A list of sites used for the Underground Railroad is available online from the National Parks Service. Its website provides a list of sites organized by state. It also includes photos and a history of the sites.
In addition to photos of the sites, the National Parks Service's website lists the addresses of the Underground Railroad sites used, allowing curious homeowners to confirm whether or not their homes were used for the Underground Railroad.
Not an actual railroad, the Underground Railroad was a pre-Civil War network that helped slaves escape from the South. Although the network contained some white Northern abolitionists, the racial makeup of the network was mainly black. In fact, the History Channel reports that the Northern free blacks usually had little or no help from the white abolitionists.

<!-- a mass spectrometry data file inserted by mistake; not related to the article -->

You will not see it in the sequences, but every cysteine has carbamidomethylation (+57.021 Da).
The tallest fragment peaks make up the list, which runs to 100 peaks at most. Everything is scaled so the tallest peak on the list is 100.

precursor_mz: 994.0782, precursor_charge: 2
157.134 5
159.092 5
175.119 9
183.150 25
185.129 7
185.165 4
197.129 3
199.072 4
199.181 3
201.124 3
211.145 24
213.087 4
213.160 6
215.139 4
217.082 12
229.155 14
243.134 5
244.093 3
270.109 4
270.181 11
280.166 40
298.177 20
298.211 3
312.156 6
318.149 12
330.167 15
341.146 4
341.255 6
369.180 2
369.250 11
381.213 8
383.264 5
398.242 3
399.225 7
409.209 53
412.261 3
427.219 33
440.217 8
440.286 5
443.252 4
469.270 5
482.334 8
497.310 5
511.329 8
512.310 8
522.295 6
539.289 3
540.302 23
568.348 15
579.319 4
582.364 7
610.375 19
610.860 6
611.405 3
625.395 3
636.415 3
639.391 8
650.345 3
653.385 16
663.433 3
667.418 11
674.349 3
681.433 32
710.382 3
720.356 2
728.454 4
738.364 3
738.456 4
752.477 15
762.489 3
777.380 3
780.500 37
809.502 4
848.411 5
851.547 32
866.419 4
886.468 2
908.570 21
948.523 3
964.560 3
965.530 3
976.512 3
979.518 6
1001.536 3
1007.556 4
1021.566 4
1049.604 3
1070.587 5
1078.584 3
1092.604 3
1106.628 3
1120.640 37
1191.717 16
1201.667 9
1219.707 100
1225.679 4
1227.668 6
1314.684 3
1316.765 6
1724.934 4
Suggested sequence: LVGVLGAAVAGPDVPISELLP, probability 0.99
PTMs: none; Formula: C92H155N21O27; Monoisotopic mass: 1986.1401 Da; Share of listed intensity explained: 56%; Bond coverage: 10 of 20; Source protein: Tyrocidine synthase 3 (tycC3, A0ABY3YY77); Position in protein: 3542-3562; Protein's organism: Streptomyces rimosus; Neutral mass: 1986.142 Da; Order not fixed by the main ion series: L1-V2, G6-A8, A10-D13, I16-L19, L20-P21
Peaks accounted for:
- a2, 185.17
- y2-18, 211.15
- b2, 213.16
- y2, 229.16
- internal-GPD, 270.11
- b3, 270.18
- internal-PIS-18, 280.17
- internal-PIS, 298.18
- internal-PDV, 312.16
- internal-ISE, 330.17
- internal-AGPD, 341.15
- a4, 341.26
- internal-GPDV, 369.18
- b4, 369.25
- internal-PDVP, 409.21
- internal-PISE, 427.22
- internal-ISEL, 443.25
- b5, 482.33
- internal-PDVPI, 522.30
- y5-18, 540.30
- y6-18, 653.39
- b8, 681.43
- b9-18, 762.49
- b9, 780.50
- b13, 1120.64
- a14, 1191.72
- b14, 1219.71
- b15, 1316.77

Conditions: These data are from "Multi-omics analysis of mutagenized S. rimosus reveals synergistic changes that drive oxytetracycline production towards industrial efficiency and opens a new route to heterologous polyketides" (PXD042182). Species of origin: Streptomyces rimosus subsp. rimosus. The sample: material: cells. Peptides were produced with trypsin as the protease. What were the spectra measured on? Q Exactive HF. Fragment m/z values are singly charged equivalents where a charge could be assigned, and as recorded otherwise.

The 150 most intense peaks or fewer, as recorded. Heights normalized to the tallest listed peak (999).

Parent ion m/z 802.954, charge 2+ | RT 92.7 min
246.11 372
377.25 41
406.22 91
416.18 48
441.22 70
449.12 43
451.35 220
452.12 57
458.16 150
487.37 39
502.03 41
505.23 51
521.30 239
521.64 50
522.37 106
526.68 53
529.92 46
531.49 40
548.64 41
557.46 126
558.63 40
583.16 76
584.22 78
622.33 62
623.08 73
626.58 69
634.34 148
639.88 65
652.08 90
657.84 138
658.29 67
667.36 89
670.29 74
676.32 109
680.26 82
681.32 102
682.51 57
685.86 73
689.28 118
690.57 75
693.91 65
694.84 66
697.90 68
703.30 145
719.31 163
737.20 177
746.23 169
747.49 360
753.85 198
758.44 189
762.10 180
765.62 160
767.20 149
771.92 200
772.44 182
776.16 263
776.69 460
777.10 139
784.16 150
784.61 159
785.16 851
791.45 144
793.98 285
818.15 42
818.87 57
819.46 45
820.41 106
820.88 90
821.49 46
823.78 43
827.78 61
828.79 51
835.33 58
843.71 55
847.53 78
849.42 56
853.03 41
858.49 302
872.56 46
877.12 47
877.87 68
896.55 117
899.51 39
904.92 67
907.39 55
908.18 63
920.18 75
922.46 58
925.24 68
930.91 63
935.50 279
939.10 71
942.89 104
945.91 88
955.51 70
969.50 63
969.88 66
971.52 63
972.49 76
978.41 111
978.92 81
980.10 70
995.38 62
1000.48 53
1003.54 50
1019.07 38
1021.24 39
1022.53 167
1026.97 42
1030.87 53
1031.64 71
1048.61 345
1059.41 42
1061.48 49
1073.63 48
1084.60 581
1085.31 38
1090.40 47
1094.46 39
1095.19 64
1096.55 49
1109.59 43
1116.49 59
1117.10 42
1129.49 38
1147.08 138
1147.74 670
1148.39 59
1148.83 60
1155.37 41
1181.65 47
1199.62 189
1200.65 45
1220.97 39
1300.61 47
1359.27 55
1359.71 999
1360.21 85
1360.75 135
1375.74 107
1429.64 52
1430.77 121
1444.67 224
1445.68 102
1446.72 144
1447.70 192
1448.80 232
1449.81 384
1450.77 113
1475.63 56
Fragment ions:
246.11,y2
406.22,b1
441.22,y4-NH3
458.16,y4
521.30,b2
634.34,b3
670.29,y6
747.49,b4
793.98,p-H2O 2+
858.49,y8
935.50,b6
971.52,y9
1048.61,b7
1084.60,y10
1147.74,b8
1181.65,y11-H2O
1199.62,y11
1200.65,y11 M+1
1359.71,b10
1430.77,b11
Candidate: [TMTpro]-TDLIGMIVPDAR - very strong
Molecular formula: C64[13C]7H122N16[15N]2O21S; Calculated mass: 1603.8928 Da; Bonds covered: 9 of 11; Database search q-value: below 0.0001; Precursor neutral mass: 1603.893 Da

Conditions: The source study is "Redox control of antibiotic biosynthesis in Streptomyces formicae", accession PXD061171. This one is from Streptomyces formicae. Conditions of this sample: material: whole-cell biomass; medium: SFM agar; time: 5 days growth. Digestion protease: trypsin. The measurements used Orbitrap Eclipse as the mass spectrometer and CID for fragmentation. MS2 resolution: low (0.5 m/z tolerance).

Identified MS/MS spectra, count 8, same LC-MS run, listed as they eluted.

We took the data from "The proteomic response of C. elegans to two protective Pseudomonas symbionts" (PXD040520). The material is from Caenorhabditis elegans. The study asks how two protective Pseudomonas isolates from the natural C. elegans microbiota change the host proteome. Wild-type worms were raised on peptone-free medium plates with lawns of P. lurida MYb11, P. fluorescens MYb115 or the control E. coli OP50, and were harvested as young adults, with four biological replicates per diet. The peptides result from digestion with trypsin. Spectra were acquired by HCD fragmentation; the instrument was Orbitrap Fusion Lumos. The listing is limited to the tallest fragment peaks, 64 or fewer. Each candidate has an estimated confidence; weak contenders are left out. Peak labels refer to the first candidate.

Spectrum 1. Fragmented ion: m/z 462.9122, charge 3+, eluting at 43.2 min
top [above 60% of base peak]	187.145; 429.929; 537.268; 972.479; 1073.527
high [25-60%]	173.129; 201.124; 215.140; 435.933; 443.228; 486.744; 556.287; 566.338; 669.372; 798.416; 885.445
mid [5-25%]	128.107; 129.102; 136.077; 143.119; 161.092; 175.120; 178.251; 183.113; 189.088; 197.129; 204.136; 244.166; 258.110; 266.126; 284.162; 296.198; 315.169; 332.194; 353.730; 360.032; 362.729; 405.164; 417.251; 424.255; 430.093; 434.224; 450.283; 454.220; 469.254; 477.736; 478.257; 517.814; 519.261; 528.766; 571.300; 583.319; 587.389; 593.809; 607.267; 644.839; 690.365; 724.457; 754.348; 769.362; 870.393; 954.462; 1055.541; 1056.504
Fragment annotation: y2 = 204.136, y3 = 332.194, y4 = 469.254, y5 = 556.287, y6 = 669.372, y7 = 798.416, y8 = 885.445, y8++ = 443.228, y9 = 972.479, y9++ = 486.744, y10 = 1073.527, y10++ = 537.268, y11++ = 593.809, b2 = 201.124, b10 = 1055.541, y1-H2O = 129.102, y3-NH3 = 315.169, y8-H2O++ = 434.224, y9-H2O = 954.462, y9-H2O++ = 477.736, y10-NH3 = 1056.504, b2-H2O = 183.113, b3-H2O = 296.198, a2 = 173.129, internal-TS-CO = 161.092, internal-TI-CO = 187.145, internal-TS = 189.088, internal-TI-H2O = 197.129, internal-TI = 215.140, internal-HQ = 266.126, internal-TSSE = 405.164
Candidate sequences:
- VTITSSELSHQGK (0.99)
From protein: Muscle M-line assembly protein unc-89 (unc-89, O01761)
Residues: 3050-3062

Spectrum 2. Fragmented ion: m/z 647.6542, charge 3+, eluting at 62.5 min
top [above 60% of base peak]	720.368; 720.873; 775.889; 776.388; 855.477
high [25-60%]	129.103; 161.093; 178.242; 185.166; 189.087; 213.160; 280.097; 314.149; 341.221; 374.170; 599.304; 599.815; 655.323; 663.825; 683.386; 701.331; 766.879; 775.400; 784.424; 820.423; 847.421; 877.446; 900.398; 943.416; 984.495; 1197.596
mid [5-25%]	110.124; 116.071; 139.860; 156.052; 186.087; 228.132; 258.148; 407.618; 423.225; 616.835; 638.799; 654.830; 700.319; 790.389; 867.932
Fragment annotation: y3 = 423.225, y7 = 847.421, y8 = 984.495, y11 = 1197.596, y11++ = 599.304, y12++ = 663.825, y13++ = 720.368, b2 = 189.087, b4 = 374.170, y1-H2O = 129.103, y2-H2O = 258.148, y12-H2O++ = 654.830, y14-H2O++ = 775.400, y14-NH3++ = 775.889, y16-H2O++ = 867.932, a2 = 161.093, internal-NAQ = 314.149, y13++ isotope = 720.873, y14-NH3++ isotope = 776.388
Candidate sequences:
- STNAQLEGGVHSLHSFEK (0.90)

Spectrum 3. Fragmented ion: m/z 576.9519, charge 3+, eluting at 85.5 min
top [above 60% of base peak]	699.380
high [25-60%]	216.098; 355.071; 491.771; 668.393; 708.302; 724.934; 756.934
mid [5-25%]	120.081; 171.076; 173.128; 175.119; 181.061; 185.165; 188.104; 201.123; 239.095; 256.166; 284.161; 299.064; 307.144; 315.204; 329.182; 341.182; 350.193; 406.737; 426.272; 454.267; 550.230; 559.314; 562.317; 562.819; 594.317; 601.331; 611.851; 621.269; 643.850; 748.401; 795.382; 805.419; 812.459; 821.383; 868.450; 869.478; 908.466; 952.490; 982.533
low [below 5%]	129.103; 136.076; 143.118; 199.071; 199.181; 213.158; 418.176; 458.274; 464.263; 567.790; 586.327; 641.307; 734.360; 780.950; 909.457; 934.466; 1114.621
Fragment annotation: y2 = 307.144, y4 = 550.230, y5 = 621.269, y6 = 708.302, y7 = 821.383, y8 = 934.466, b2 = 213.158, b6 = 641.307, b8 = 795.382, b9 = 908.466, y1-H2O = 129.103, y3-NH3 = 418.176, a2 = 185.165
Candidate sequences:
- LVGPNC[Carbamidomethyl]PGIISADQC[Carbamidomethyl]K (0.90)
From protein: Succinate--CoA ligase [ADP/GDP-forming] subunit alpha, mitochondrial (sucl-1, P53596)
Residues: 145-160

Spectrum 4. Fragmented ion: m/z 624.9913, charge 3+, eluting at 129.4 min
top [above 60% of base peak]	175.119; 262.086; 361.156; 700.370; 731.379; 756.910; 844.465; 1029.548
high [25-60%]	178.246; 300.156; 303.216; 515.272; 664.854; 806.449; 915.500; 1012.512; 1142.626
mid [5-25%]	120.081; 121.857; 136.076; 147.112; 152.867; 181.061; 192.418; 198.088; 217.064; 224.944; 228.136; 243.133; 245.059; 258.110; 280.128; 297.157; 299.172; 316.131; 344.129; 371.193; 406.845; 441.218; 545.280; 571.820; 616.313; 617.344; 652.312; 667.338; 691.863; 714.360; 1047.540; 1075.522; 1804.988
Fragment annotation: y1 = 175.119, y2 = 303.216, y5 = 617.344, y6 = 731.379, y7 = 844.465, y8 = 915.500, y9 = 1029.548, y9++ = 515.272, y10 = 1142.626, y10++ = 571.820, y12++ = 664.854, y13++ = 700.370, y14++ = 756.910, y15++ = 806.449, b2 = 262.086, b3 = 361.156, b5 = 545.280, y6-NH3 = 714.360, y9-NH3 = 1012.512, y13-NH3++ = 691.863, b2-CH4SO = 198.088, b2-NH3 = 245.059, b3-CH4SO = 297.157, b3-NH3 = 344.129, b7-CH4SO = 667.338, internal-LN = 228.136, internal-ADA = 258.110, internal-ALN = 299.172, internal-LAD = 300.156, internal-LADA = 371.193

Nevertheless, once slaves had escaped from a plantation, they would move from safe house to safe house, often called "stations" or "depots," where they would rest, eat and wait for word that it was safe to make the journey to the next stop. This would continue until the slaves made their way to safety, first to the North and then to Canada. According to PBS, it is estimated that more than 100,000 slaves escaped between 1810 and 1850.